If you care about saving money then don’t buy a home with swimming pool. Yes, it’s a nice little luxury. It can offset certain costs. However, in the long run, it’s not a good financial decision.
Justifications for Buying a Home with a Swimming Pool
There are definitely some justifications for buying a home with a swimming pool. It can offset certain costs.
For example, maybe your kids will spend all summer with their friends in your pool. Then you don’t have to pay for other entertainment, camps, and activities.
Likewise, you can have your family to your house so that you don’t have to travel to a family reunion. Everyone can just enjoy the pool.
If you have a pool to swim laps in every day then you don’t need to pay for a gym membership. There are definitely ways that a pool can help pay for itself a little bit. However, overall, the benefits don’t outweigh the costs, speaking financially.
Don’t Buy a Home with A Swimming Pool
If you have a home with a swimming pool, then you have a home that costs you more than it should. There are daily and routine expenses that go up because you have a pool. Plus there are unexpected expenses that can eat into your emergency fund.
The Cost When You Buy a Home
If you want to add a pool to your home, then obviously you have to pay all of the costs associated with that. However, even if you want to buy a house with a swimming pool, there are added costs. You’ll have to pay for a separate pool inspection before you buy the home.
Increase in Household Expenses
When you plan your budget out for the month, you have to plan on spending more because you have a swimming pool. For example, a home with a swimming pool has much higher energy bills than a home without one. You need electricity to run the pool pump. There are extra costs if you add lighting to swim at night or if you have a heated pool. You can easily spend $300 a month or more on extra energy costs when you have a home with a swimming pool.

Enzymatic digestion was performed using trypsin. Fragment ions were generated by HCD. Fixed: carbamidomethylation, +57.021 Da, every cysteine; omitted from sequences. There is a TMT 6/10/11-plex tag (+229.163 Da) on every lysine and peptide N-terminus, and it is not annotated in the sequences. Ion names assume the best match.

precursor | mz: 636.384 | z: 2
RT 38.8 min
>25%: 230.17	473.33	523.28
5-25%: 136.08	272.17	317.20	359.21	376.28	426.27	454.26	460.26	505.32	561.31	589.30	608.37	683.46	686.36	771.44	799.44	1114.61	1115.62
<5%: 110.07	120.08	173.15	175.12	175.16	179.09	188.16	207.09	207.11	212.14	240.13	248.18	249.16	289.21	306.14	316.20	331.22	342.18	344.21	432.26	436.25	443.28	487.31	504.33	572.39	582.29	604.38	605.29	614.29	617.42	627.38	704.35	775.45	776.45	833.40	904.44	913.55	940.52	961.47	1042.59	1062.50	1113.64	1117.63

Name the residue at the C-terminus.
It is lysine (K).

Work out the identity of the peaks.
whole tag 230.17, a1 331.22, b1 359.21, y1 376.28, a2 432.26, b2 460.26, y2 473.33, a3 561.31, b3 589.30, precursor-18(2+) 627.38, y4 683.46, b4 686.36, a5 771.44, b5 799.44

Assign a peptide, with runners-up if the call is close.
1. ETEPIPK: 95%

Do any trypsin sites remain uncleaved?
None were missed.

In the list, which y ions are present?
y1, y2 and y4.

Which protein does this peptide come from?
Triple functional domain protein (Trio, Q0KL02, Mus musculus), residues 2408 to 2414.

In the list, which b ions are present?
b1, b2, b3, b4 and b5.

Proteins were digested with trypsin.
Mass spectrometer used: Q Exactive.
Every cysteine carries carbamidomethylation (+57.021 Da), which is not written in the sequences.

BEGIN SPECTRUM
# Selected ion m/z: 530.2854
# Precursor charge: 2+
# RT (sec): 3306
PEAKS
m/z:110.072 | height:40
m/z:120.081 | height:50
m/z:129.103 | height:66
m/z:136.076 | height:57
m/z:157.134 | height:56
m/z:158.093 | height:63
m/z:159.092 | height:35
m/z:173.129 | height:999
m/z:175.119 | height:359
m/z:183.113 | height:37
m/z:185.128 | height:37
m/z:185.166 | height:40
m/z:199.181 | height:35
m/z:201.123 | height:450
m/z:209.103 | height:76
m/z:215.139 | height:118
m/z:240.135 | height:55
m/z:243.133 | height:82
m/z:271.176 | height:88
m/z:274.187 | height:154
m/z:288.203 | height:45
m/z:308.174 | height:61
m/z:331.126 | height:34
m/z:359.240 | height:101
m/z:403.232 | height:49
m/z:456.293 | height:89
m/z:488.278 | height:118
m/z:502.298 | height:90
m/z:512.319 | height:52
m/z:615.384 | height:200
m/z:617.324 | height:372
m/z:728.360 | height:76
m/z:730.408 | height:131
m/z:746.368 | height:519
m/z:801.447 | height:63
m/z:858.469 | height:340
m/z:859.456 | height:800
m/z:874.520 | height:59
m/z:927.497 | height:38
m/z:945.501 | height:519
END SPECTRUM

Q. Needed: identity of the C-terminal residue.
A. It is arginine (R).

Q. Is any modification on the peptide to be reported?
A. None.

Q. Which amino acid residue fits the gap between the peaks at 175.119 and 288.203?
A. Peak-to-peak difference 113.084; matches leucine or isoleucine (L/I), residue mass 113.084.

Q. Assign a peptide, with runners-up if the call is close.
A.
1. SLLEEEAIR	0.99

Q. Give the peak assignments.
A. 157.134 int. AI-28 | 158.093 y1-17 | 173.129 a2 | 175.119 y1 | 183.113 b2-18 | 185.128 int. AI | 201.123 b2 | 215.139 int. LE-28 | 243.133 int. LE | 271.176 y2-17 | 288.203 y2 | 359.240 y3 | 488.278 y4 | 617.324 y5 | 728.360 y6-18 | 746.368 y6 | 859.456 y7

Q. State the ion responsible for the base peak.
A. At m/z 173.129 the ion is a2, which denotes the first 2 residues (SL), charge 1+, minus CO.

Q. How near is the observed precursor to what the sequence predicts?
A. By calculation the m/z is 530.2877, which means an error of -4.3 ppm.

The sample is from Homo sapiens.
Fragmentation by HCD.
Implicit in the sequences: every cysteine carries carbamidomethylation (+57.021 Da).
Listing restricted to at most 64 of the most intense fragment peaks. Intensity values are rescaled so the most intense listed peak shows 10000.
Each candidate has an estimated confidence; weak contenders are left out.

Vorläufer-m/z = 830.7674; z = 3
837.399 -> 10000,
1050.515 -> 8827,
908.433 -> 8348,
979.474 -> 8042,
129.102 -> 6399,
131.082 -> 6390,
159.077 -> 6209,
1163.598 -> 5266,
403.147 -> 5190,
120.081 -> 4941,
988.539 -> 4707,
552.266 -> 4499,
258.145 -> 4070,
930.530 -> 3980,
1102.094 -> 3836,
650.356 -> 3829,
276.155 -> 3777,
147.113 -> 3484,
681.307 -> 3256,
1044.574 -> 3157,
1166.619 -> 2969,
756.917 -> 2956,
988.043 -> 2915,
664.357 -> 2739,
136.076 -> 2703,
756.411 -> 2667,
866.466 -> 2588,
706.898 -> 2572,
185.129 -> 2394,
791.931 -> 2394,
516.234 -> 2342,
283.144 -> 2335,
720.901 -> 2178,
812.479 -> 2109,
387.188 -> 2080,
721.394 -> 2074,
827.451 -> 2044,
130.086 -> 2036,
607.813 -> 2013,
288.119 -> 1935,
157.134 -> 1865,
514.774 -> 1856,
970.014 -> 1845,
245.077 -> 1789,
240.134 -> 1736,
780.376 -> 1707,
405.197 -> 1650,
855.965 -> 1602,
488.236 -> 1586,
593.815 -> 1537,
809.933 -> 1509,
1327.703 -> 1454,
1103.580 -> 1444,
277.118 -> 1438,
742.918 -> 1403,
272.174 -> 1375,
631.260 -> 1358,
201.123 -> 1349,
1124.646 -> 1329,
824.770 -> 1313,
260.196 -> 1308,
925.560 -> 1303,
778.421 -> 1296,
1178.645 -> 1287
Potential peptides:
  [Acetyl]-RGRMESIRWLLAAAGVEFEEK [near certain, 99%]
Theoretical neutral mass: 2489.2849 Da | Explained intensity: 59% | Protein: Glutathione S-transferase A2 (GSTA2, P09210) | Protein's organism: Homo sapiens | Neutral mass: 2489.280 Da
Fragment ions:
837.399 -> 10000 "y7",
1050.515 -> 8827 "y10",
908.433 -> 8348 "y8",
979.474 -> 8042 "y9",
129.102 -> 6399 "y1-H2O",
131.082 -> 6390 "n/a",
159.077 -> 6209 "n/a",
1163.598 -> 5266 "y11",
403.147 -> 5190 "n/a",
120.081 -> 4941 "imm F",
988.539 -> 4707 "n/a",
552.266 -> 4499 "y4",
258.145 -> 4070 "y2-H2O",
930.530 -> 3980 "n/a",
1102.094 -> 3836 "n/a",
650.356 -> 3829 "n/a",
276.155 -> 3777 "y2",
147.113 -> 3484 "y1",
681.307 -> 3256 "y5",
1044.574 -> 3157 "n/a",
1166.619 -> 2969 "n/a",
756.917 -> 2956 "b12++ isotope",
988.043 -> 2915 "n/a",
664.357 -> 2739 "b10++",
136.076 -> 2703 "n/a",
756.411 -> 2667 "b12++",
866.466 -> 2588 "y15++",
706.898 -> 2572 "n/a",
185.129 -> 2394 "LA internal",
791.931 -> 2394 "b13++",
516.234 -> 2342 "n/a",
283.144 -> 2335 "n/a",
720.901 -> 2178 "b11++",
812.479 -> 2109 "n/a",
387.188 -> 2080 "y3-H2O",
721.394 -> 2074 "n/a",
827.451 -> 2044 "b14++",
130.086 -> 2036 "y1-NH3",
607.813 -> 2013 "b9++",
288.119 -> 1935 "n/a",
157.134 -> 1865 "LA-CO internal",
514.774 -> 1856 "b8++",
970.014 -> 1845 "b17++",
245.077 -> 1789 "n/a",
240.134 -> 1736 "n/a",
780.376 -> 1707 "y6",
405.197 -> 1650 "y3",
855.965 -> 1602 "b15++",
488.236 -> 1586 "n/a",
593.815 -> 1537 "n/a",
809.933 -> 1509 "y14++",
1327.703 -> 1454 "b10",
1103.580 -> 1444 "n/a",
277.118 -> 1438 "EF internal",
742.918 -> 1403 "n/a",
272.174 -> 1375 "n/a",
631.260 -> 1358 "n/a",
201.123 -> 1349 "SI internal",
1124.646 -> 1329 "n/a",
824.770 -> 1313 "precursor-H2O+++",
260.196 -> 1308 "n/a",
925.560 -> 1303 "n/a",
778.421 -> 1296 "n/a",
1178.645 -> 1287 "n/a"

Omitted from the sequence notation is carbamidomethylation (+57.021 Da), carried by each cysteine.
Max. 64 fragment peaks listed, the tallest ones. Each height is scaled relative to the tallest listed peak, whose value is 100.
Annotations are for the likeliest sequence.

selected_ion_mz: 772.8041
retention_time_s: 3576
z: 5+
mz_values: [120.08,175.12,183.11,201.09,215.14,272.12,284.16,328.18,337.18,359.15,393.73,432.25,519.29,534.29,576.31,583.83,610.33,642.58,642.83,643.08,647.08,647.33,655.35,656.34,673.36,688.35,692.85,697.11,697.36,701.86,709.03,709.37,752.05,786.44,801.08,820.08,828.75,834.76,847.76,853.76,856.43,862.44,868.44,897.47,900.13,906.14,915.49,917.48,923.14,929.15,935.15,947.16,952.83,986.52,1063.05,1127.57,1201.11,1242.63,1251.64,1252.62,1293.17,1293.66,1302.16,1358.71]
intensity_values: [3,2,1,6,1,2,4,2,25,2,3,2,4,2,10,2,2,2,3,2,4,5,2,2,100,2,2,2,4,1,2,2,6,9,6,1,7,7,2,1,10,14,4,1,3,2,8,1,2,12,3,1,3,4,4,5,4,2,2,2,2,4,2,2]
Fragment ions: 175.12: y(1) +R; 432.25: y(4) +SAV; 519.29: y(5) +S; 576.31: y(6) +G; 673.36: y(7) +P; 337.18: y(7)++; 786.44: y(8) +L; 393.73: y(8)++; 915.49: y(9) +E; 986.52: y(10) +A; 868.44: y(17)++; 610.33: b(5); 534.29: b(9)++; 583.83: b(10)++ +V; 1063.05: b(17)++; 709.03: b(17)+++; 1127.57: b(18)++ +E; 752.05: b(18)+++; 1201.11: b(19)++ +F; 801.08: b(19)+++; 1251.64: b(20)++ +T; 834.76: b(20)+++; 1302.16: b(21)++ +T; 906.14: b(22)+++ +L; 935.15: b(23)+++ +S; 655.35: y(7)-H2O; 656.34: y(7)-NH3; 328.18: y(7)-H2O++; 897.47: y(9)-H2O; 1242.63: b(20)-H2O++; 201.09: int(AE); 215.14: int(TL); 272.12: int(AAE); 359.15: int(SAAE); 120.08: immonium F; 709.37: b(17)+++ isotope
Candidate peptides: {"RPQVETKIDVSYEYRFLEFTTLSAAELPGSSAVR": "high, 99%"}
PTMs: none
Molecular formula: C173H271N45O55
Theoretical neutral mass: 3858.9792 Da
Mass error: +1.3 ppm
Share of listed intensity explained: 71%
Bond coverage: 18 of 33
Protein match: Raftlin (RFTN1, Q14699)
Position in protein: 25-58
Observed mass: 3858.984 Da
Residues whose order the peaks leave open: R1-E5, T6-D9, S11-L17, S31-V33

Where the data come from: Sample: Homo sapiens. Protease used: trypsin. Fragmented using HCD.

You may also find that your home insurance costs go up. Swimming pools are considered a safety risk, so insurance companies charge you more when you have one. If you do have to file a claim related to the pool, your costs will go up even more.
Your swimming pool also results in other ongoing costs at home. You will have to pay for pool maintenance. Even if you do all of the cleaning yourself, you have to purchase specific supplies to keep the pH at the right level and so forth.
Finally, there are emergency costs associated with pools.
Going back to the aforementioned safety issue, you may have an increase in injuries in your home resulting in emergency room visits, paying liability costs, etc.
Even if you manage to avoid those bills, your pool itself will likely need repairs at some point. You’ll use a pool vacuum to clean it, a pool pump, and other supplies that will break and need replacing. The pool has a lining, and a break in that lining is one of the most common repairs people need. That’s not cheap.
The Cost When You Sell a Home
Finally, when you go to sell your home, you’ll discover that because of all of these things, your home’s resale value is actually lower thanks to your decision to add a swimming pool.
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Kathryn Vercillo is a professional writer with more than a decade of experience writing about healthy living and personal finance. She lives in San Francisco, where she has learned to maximize frugal living tips in order to thrive as a freelancer in one of the nation’s most expensive cities. When she’s not writing, she’s exploring the city on foot with her rescue dog. Learn more about her at www.kathrynvercillo.com.
Kathryn also writes about saving money with coupons over at GroceryCouponGuide.com